Light bulb — get the medicine!
We saved half of that cheesecake for her so she could take her meds. Her health improved rapidly. When the cheesecake ran out, I went back to the store for more. My husband said he’d found it near the Kosher section.
I scoured the Kosher section and outlying areas and found nothing. Eventually, I had to ask the man behind the deli counter if he knew where the cheesecake was. He shook his head, then asked me when I’d bought it. I told him it was a month ago.
He said, “Oh, that was for the holiday.”
Not being Jewish I wasn’t sure which holiday he was referring to, but I’ve since learned it’s Shavuot and the cheesecake is an important food element. It’s a big deal and has nothing to do with cats.
But I was clueless and I needed that cheesecake. “When are you making more? I’ll just put in an order right now, ok?”
“We don’t make them here, we ordered them from a bakery in Beverly Hills. We’ll have more next May.”
Beverly Hills? Whoa. Even from where we lived in the Southwest, that was a five hour drive. But also, how much did my husband actually spend on that cheesecake?
“Did you freeze some maybe? You know, keep a few back just in case?”
“No. And you do know, the regular bakery section has some…”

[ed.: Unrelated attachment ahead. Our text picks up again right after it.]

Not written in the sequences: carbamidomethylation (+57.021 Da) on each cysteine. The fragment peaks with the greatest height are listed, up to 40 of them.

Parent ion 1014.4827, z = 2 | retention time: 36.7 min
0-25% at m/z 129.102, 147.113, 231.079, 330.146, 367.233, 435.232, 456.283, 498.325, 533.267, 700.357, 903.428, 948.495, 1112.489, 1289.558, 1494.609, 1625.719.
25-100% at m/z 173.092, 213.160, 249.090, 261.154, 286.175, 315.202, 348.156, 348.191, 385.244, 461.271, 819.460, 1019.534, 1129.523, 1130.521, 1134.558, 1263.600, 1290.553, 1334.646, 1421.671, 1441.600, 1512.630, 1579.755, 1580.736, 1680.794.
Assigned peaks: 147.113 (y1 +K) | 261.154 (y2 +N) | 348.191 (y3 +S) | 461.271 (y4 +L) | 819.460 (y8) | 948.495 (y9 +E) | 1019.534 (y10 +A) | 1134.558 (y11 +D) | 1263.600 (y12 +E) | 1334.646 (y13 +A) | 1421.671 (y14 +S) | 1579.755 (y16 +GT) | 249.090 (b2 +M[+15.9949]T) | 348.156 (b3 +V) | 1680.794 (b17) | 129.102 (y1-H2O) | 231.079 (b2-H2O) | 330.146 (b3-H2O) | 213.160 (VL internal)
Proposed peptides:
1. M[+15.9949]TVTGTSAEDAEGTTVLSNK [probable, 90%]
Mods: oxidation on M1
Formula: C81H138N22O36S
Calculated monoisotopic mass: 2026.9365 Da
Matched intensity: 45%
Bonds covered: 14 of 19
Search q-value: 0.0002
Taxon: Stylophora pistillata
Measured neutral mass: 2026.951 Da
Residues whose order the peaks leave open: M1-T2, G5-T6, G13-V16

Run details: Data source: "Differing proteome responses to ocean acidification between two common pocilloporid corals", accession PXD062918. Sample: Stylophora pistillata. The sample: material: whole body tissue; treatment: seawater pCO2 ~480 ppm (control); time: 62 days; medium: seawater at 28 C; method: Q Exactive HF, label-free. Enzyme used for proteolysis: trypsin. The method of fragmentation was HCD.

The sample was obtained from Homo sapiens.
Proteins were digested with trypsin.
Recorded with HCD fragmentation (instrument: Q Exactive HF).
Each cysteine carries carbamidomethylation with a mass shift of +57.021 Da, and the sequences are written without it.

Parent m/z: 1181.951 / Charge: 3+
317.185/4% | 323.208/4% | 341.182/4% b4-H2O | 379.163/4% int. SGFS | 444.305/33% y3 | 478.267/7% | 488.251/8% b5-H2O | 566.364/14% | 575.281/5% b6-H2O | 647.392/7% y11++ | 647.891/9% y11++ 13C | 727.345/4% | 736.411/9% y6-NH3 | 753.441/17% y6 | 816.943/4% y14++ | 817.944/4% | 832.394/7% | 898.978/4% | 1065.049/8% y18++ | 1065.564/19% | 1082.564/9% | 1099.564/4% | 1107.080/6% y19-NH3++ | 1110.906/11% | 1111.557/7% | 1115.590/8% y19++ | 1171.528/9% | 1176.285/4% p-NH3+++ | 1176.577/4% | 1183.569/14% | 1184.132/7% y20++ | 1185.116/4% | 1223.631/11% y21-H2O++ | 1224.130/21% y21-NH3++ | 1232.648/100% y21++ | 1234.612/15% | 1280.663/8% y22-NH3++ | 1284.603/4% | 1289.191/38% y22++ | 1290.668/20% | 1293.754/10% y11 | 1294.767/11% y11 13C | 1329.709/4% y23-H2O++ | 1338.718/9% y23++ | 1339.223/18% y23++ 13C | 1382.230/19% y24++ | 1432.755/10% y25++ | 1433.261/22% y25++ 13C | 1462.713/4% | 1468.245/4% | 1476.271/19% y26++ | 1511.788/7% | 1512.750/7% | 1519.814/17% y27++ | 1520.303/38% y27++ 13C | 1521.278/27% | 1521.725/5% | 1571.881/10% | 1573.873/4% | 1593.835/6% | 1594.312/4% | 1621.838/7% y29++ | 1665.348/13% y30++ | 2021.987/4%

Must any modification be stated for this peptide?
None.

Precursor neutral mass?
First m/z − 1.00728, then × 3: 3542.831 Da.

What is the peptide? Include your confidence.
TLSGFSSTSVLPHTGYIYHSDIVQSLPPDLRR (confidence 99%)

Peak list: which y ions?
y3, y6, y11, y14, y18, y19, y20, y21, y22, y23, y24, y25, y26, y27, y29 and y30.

“No, my cat won’t eat those.”
The look on his face was mix of confusion, more confusion, and disgust.
I tried to make amends. “We mix her thyroid medication into it, she honestly will not eat anything else. I mean, that cheesecake was amazing! We ate it, too, it wasn’t just for our cat…”
“Next May,” he said curtly and turned away from me.
Ok, who’s up for a road trip to Cali? The things we did for her. And she was worth it.
For those of you who can’t handle the beloved cat dying at the end of the story, I guess you should stop here.
She did die, and the way she did it still has me in awe of her. She knew us, she was connected to us on a soul level, especially my husband, and I firmly believe she understood my words the day I found her hiding behind the old desk upstairs.
She was sixteen and her health was failing fast. She’d become extremely thin and was no longer able to jump onto the couch. One night she actually fell with a thud onto the hardwood floor after attempting a jump. She just sat there, dumbfounded. When she didn’t move I was terrified she’d broken her hip. I’d never seen her fall before. Judging by the look on her face, she was just as stunned as I was.